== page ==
Rockefeller Foundation Project Unveils Coastal Protection Proposal for Narragansett Bay

By ecoRI News staff

Leading climate scientists, engineers, designers and scholars recently collaborated to create comprehensive resiliency design proposals for vulnerable coasts along the North Atlantic, such as Rhode Island’s.

Structures of Coastal Resilience (SCR), a Rockefeller Foundation-supported project dedicated to providing resilient design proposals for urban coastal environments, focuses on four vulnerable coasts: Narragansett Bay; Jamaica Bay in New York; Atlantic City in New Jersey; and Norfolk, Va.

Each of the project locations feature ongoing projects by the Army Corps of Engineers, and each location is highly prone to flooding and socioeconomic vulnerability, according to project officials. The goal of SCR is provide actionable project recommendations for hurricane protection and climate adaptation.

“The devastation caused by Hurricane Sandy highlighted the vulnerability of urban coastal areas to the effects of catastrophic storms and climate change,” said Guy Nordenson, SCR’s project director. “Coastal communities must adapt planning strategies to mitigate the risk posed by these natural hazards.”

The following is a synopsis of the Narragansett Bay section of the project:

The bay’s shoreline types include fringing and meadow salt marshes, bulkhead and other modified perimeters, according to the SCR. The bay’s coastal areas feature a combination of disturbed sites, preserved marshland and post-industrial fill.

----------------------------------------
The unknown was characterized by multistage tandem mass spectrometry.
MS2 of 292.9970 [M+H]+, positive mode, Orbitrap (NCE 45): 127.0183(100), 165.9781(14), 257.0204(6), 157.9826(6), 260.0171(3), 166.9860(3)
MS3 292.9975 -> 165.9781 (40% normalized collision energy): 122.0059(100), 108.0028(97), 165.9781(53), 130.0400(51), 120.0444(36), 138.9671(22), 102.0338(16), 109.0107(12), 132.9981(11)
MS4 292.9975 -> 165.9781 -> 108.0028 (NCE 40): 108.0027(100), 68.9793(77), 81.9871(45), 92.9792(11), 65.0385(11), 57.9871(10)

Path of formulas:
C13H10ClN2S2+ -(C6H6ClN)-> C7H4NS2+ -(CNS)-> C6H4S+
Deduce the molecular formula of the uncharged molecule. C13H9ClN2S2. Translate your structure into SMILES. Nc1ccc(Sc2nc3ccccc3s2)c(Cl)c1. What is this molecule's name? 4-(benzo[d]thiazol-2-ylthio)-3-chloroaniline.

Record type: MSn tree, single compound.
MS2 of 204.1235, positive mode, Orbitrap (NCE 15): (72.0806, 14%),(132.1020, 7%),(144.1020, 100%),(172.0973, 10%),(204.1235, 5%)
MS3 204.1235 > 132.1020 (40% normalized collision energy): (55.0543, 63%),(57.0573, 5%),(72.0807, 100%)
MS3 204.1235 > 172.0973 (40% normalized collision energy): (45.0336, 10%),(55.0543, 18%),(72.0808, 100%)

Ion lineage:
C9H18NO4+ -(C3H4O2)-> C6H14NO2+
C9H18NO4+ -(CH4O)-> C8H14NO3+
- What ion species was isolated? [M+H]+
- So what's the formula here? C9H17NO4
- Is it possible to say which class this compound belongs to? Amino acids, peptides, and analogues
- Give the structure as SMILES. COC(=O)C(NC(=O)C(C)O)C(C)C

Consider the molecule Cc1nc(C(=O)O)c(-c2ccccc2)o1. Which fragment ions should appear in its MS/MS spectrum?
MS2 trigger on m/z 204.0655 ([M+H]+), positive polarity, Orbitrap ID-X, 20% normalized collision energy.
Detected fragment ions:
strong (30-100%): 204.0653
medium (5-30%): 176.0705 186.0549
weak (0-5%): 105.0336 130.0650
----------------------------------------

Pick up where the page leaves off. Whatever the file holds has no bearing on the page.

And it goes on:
Current shoreline planting strategies offer few solutions for wide-ranging conditions and focus on preservation rather than creating resilient, robust landscapes.

As Rhode Island was spared the worst of the devastation associated with Hurricane Sandy, it’s an ideal location for developing structures of coastal resilience that can be advanced gradually and through systematic evaluation and adaptation, according to project officials.

Storm surge and upland flooding in the Narragansett Bay watershed pose a considerable risk to coastal municipalities along the bay. As increased urban runoff and higher saltwater levels merge on the coastal zone, some species are threatened while others adapt. Marsh and dunes recede while weedy forest cover creeps closer to the beachfront. Plants with high salt tolerance that are capable of rapid establishment have begun to colonize areas with accommodating soil. Designers can capitalize on this process, deploying plants to prevent erosion and build resilient coasts.

This project proposes a combination of large stands of vegetation with minimal, precisely located, hardened coastal structures to provide cost-effective redundancy to coastline protection measures. These steps, according to the study, will add to the life span and effectiveness of traditional coastal structures, limit coastal erosion, and provide habitat and recreational space.